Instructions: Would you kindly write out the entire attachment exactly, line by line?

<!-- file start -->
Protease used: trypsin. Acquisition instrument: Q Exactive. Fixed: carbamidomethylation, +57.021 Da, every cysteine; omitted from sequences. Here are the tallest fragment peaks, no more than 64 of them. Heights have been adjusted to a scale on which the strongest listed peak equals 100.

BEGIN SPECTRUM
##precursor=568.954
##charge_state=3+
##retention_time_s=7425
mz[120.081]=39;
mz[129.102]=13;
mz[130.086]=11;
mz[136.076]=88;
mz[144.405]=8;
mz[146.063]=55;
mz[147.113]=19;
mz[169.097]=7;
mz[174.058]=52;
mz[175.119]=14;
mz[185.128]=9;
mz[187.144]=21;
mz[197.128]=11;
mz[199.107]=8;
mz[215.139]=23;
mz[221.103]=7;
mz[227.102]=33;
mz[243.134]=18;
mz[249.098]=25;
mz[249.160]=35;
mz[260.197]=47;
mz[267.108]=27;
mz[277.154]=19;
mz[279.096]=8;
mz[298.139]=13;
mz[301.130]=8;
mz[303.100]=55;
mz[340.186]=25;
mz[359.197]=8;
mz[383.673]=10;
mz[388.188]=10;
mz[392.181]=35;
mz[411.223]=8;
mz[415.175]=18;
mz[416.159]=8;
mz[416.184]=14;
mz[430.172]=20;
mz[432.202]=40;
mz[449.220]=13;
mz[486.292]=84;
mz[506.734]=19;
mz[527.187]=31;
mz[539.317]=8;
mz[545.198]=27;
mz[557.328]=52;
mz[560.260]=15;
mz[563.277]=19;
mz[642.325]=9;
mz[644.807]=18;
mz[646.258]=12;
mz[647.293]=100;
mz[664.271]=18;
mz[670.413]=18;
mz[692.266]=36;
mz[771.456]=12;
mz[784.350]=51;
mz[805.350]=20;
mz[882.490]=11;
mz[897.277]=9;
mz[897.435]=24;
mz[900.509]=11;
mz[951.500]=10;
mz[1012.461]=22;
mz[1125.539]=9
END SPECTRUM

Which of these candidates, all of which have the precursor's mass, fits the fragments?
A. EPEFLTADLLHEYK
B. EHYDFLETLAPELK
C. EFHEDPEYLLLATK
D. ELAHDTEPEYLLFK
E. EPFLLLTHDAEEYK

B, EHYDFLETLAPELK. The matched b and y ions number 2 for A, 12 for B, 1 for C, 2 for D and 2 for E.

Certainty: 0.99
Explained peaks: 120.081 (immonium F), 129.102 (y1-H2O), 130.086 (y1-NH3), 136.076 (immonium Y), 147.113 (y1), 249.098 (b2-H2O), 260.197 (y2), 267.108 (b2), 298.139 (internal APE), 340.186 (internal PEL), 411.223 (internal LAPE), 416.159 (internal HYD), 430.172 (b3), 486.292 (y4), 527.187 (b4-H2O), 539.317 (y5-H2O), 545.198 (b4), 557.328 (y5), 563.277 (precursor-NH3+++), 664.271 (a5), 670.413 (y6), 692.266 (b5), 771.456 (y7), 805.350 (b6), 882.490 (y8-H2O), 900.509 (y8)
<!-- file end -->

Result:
Protease used: trypsin. Acquisition instrument: Q Exactive. Fixed: carbamidomethylation, +57.021 Da, every cysteine; omitted from sequences. Here are the tallest fragment peaks, no more than 64 of them. Heights have been adjusted to a scale on which the strongest listed peak equals 100.

BEGIN SPECTRUM
##precursor=568.954
##charge_state=3+
##retention_time_s=7425
mz[120.081]=39;
mz[129.102]=13;
mz[130.086]=11;
mz[136.076]=88;
mz[144.405]=8;
mz[146.063]=55;
mz[147.113]=19;
mz[169.097]=7;
mz[174.058]=52;
mz[175.119]=14;
mz[185.128]=9;
mz[187.144]=21;
mz[197.128]=11;
mz[199.107]=8;
mz[215.139]=23;
mz[221.103]=7;
mz[227.102]=33;
mz[243.134]=18;
mz[249.098]=25;
mz[249.160]=35;
mz[260.197]=47;
mz[267.108]=27;
mz[277.154]=19;
mz[279.096]=8;
mz[298.139]=13;
mz[301.130]=8;
mz[303.100]=55;
mz[340.186]=25;
mz[359.197]=8;
mz[383.673]=10;
mz[388.188]=10;
mz[392.181]=35;
mz[411.223]=8;
mz[415.175]=18;
mz[416.159]=8;
mz[416.184]=14;
mz[430.172]=20;
mz[432.202]=40;
mz[449.220]=13;
mz[486.292]=84;
mz[506.734]=19;
mz[527.187]=31;
mz[539.317]=8;
mz[545.198]=27;
mz[557.328]=52;
mz[560.260]=15;
mz[563.277]=19;
mz[642.325]=9;
mz[644.807]=18;
mz[646.258]=12;
mz[647.293]=100;
mz[664.271]=18;
mz[670.413]=18;
mz[692.266]=36;
mz[771.456]=12;
mz[784.350]=51;
mz[805.350]=20;
mz[882.490]=11;
mz[897.277]=9;
mz[897.435]=24;
mz[900.509]=11;
mz[951.500]=10;
mz[1012.461]=22;
mz[1125.539]=9
END SPECTRUM

Which of these candidates, all of which have the precursor's mass, fits the fragments?
A. EPEFLTADLLHEYK
B. EHYDFLETLAPELK
C. EFHEDPEYLLLATK
D. ELAHDTEPEYLLFK
E. EPFLLLTHDAEEYK

B, EHYDFLETLAPELK. The matched b and y ions number 2 for A, 12 for B, 1 for C, 2 for D and 2 for E.

Certainty: 0.99
Explained peaks: 120.081 (immonium F), 129.102 (y1-H2O), 130.086 (y1-NH3), 136.076 (immonium Y), 147.113 (y1), 249.098 (b2-H2O), 260.197 (y2), 267.108 (b2), 298.139 (internal APE), 340.186 (internal PEL), 411.223 (internal LAPE), 416.159 (internal HYD), 430.172 (b3), 486.292 (y4), 527.187 (b4-H2O), 539.317 (y5-H2O), 545.198 (b4), 557.328 (y5), 563.277 (precursor-NH3+++), 664.271 (a5), 670.413 (y6), 692.266 (b5), 771.456 (y7), 805.350 (b6), 882.490 (y8-H2O), 900.509 (y8)